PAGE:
Katsuro Kitamatsu is Editor, Japanese Language Services, at Reuters Japan. He was previously a journalist at Nihon Keizai Shimbun (Nikkei, Japan’s leading business newspaper). Born and raised in Shizuoka and a graduate of Waseda University, he has also lived in Toronto and London. Kirk R. Patterson caught up with him.

WEEKENDER: Why did you want to become a journalist?
KITAMATSU: After university, I decided that I wanted a job that contributed to society, not just work to make money. Having studied political science, I was attracted to the idea of being a member of the “Fourth Estate,” helping ensure that public opinion influences public policymaking. I decided to join Nikkei because it has an impact on opinion leaders and members of the business community.

What jobs did you do at Nikkei?
For four years, I worked in the production department, which handles the headlines and layout of all articles. It was a great learning process, one that taught me how a newspaper is put together, as well as making me understand how powerful and influential headlines can be.

I then was transferred to a reporting beat, starting off with the General News Department, covering kidnappings, murders, and other aspects of “real life!”

I had two overseas postings, in Toronto (1990-1993) and London (1996-1999). Between and after those assignments, I worked on Nikkei’s English-language weekly newspaper, which provides non-Japanese, in Japan and overseas, with information on Japanese business and finance. My last position, as the front-page editor for that newspaper, helped me understand how to communicate across cultures.

Based on your experience, how would you compare Western and Japanese styles of journalism?
The two systems differ in many ways. Western journalists tend to pay more attention to the individual who is actually making the news, while Japanese journalists view news as actions by the group or organization to which the person belongs. In a Western newspaper article, one will almost always see a quote by a named individual, along with an indication of his or her position or role in the story. In a Japanese newspaper, however, such a quote is not a priority as long as the story reports the news accurately.

Japanese media are just recently paying more attention to investigative reporting, which is very common in the U.S. or UK, and this is an area where Japanese newspapers should invest more resources.

As in the West, Japanese reporters are under heavy pressure to get exclusives. One unique aspect of Japanese journalism is the custom of visiting politicians and other senior people at their homes in order to get quotes and insights ahead of competing publications.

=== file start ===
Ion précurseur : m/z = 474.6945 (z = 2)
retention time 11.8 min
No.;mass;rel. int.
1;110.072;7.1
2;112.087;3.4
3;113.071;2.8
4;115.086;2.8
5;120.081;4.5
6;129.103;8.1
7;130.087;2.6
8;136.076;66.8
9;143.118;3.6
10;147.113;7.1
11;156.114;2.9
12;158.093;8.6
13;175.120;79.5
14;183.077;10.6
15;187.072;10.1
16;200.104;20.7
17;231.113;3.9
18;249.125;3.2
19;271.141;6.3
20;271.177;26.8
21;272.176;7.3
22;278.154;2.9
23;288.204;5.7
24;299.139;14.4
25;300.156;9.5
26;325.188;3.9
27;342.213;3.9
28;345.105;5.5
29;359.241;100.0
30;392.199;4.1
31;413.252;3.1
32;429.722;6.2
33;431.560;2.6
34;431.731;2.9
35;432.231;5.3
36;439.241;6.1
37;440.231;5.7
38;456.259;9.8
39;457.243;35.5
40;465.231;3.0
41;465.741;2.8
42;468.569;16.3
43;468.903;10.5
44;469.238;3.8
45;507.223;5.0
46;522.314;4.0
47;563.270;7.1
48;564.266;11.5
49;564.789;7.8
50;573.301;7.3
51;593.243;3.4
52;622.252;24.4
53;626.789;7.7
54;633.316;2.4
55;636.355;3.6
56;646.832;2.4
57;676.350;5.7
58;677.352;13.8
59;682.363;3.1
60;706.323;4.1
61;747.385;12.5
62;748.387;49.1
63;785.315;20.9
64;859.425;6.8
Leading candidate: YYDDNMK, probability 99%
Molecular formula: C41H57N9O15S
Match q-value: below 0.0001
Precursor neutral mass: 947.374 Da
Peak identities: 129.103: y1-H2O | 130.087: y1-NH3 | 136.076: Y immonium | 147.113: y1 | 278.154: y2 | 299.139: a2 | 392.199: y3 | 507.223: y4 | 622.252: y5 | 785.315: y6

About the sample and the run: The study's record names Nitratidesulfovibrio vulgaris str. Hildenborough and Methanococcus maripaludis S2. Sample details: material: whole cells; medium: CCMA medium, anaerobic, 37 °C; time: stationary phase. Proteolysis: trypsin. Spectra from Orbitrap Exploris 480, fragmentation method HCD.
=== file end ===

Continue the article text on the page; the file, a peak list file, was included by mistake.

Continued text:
When and why did you decide to change jobs and move to Reuters?
I moved to Reuters in 2002, after 26 years at Nikkei. I was really enjoying my time at Nikkei, and I wasn’t thinking of making a change, but a headhunter contacted me about the opportunity at Reuters. I was attracted by the idea of testing myself as a professional in the broader media world. Having only worked in Nikkei, it was hard to know how my qualifications and abilities measured up to those of other journalists.

What are your duties at Reuters?
I oversee the writing of Japanese-language news articles for our on-line information service, which is delivered to financial institutions and other subscriber clients. The articles cover both foreign news topics, translated from English, and original articles on Japanese business and economic issues.

What is most satisfying about your job?
Reuters gives my team and me considerable support for operating a quality information service that can effectively compete with domestic media in Japan. I get particular satisfaction when we scoop Asahi and the other major Japanese media organizations, especially as that will hopefully stimulate the development of an even stronger media system in Japan.

As in the past, I get a lot of satisfaction from helping build an influential, respected news service that affects Japanese opinion leaders. That was a major reason for choosing this career in the first place, and in my current position I have an opportunity to do that.

Based on your almost 30 years of experience as a journalist, what do you think are the issues facing the Japanese media system?
The basic role of the Japanese media remains unchanged, which is to help set the public policy agenda, for both opinion leaders and the public. But how the media go about fulfilling that role needs to be reassessed. For example, journalists should focus more on investigative reporting, the press clubs (associated with government ministries and business organizations) should be more open to foreign media, and there should be more employment mobility for journalists.

Kirk R. Patterson, the Dean of Temple University, can be contacted at [email protected]